I was given the opportunity to test drive PVA’s new 6.5 line of solid hunting bullets. Hunting is my bread and butter, so I was excited to put these lathe turned solids into action.

The 123 grain Cayuga bullets are turned from solid copper bar stock, using the same alloy of copper that jacketed bullets use. Turning them on a CNC lathe gives precise control to bullet geometry, it is this precision cut construction that gives the Cayuga its uniformity.

The bullets are solid copper, with a hollow point cut into the tip. They have a tapered boat-tail, and a driving band around the middle. The gentle taper of the ogive makes these bullets very generous when it comes to seating depth sensitivity.

I cautiously loaded these bullets into some 6.5 Creedmoor brass from Petersen, with a goodly charge of H4350, and took them to the range. Initial groups were easily sub MOA, and with little adjustments, I had them shooting around half an inch.

It was time to hit the track on this test drive, a Rocky Mountain Elk hunt. Some might think that a 6.5 Creedmoor is a bit light for elk, which it may be. But I’d hunted with similar setups plenty of times in the past, so I wasn’t worried.

The first elk to fall to the Cayuga, hit at 475 yards

The first engagement we had with an elk took place at 475 yards, a young cow stood quartering away. The bullet hit her at the top of the left side rib-cage, on a slightly down angle. It passed through the ribs, passed through her lungs leaving quite a mess, and exited the front of her chest just to the right of her neck. She dropped immediately, and slid down the snowy slope. Damage was exactly what I expected to see from such an acute injury. Broken bones, spalling through tissue, leaving mayhem in organs which could no longer sustain life.

The Cayuga plowed through these ribs leaving a clear path of destruction
These lungs stood no chance, ripped open by the passing bullet

The second Cayuga fired at a big game animal was a mature cow elk, chewing away at the brush bark on a cold winter storm blown mountain. She was 520 yards away this time, completely unaware of the heated copper cutlass headed her way. It again impacted in the ribs and shoulder, breaking both the shoulder blade, several ribs, as well as one of her vertebrae as it passed by. She instantly dropped, and bled out as quickly as one would expect.

Entrance wound on the second elk, after passing through the shoulder blade
Again the lungs were damaged beyond function, both animals quickly succumbed to their injuries

The damage done on both animals was very proportionate to the size of the expanded Cayuga, unfortunately both of them blew right through the animals so I was unable to see their final dimensions. Never the less they did a perfect job, and I couldn’t have asked for more.

If you are in need of an all copper hunting bullet, or if you want a hunting bullet with an extremely high ballistic coefficient, then give these Cayuga bullets a good look. When the shots count the most, send something that brings it all. For additional info, read my article about the 6mm 100 grain Cayuga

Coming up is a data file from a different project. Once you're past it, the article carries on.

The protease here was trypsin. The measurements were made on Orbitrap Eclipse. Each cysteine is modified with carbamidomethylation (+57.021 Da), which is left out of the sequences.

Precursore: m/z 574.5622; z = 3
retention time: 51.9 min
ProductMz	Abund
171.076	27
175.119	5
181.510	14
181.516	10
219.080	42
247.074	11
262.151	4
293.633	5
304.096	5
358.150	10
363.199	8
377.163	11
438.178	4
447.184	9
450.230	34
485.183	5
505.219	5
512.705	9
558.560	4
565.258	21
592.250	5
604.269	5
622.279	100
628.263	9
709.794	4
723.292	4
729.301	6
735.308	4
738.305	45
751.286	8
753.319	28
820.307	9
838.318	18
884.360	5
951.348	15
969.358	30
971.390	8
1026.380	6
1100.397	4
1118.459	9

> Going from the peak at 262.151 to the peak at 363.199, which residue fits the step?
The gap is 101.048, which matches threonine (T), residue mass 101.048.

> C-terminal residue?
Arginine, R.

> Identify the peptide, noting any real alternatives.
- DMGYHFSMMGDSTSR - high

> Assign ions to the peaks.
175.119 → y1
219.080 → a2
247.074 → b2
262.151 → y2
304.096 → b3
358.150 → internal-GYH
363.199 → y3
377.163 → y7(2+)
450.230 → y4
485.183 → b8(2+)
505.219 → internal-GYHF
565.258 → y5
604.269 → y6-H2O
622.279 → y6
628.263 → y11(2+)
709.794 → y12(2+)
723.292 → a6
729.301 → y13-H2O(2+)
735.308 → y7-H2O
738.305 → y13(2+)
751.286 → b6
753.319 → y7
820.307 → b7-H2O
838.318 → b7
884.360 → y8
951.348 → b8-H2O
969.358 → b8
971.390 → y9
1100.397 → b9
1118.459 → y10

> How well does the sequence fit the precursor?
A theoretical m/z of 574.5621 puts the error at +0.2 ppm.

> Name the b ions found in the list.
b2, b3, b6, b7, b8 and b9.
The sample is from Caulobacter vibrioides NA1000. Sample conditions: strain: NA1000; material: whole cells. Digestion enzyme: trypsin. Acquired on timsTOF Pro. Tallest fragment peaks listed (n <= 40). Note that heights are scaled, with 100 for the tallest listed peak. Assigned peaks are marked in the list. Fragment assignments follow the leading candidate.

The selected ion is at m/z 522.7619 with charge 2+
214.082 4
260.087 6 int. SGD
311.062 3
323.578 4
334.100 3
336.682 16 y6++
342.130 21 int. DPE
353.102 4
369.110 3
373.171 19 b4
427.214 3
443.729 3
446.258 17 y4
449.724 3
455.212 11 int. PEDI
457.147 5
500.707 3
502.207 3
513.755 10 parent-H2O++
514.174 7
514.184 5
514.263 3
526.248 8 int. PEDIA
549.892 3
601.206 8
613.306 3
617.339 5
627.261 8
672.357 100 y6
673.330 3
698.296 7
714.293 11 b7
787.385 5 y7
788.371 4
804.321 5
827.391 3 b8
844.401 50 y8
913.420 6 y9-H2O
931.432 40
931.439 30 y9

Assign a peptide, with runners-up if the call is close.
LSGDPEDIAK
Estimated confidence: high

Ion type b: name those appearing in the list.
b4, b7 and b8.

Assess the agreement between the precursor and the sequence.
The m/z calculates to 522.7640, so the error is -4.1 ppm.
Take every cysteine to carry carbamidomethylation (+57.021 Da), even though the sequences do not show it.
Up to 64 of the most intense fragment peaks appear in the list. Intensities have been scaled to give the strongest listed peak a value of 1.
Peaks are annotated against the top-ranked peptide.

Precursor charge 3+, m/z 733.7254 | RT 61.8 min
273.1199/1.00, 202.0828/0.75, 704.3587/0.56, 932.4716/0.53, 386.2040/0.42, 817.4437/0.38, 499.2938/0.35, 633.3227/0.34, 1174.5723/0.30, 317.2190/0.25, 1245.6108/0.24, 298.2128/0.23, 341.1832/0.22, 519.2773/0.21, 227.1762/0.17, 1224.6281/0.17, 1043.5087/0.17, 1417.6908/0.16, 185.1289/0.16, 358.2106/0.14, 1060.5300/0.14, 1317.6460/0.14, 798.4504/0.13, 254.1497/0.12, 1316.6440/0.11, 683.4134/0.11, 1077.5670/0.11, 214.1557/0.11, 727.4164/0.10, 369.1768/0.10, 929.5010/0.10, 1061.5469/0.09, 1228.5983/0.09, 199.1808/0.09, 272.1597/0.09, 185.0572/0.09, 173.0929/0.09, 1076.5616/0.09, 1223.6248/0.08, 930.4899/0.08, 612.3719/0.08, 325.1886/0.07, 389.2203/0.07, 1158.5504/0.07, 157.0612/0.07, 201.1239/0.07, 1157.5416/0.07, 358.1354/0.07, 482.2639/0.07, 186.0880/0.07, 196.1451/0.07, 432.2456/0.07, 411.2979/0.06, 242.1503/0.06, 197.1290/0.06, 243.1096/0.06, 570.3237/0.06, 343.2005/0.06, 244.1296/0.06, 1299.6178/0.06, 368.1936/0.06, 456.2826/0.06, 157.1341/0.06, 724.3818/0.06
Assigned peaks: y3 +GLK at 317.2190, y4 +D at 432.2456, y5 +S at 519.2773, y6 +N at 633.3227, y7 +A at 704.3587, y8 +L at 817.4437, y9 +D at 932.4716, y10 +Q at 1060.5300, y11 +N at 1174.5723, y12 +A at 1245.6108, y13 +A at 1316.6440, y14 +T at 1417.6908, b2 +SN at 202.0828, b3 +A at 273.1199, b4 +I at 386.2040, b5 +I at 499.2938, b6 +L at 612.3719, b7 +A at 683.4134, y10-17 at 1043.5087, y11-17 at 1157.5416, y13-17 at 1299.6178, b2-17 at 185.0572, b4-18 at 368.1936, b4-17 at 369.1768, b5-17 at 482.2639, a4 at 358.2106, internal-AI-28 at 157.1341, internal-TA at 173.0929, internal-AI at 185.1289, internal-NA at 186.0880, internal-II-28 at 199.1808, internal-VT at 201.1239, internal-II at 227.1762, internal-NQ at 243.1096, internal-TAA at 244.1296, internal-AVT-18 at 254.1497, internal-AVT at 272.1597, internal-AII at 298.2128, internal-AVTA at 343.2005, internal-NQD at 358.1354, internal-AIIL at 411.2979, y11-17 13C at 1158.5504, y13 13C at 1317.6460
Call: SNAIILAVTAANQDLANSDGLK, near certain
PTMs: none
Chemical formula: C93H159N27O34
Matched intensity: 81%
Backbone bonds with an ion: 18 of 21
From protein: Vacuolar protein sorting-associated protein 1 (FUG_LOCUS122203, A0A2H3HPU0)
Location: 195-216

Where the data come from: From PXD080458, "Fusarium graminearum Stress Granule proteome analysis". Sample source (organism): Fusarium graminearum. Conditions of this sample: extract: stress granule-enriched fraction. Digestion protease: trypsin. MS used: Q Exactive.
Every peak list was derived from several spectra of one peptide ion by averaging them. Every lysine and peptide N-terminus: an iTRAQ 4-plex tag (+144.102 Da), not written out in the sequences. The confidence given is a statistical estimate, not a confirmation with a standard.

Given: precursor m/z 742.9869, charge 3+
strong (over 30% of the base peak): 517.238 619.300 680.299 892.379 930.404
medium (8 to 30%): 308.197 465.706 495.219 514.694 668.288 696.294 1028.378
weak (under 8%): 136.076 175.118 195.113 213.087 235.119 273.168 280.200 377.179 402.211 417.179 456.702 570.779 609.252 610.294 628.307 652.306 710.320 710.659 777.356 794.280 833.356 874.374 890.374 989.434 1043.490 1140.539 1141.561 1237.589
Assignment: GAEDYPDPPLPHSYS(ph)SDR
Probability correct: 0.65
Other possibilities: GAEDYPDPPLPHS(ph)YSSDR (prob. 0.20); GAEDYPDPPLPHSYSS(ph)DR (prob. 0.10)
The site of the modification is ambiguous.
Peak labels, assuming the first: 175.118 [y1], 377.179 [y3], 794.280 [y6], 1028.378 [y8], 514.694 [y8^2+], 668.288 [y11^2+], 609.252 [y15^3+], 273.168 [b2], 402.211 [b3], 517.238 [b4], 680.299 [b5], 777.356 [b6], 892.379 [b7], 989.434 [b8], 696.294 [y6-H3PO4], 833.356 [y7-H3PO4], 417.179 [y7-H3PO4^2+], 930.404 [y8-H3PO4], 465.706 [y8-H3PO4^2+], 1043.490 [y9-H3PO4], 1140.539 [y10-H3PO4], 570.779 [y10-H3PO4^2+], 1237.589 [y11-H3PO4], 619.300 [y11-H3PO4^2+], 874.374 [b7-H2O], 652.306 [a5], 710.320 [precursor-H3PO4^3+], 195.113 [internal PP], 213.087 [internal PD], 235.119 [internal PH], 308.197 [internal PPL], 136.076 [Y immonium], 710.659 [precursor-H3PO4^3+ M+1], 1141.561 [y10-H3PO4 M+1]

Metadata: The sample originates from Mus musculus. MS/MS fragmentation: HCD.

-CBM

Patriot Valley Arms Jet Blast Muzzle Brakes

I often talk about how we are living in the best times of precision rifling, part of that is because of technology, and also due in part to the thriving market of suppliers bringing great new products to us.

Patriot Valley Arms is one of those manufacturers, pushing the envelope and innovating products for shooters, And today I’d like to discuss their Jet Blast muzzle brakes.

Muzzle brake technology has changed significantly even since I started paying attention, I remember the first muzzle brake I ever had installed. Back then there was a simple purpose, reducing recoil. Radial porting around the whole barrel that blew dust all over, made it even louder than it was before, but it did tame the recoil. We have come quite a ways since then.

The Jet Blast Muzzle brake comes in a three port design, with baffles directed to the sides and back. The Jet 4 brakes have an additional port for a total of four, giving additional braking force. Both three and four port brakes are available with an up to 6.5mm bore, or an up to .308 bore, this gives most shooters a close enough option for their rifle. They are also available finished in stainless, or nitrided black.

One of the handiest features of the Jet brakes is the built in timing apparatus. There is a counter threaded jam nut built right into the back of the brake, which allows you to time the brake easily and quickly. With nothing more than a cresent wrench or something similar, you can set the brake and snug it up. And just as quickly you can pull it off and switch it to another rifle to enjoy its braking qualities there as well.


The curious design of the Jet Blast brakes, creates an interesting pressure flow. I’m certainly no engineer, but the seeming delay of pressure wave created by the brake is just enough to get the shooter through the shot. What I mean by that, is that after the shot, and impact, you feel almost like a delayed cyclone of air passing by you. This must be by design, to give the shooter less antagonizing from muzzle gasses. The loud report from brakes seems to be lessened from the shooters perspective, which is a very nice added value.

If you find yourself in the market for recoil reduction, do yourself a favor and check into Patriot Valley Arms and their Jet Blast brakes. Excellent recoil mitigation, easy install, all for a reasonable price (starting at 135$). Tell em I sent ya.
-CBM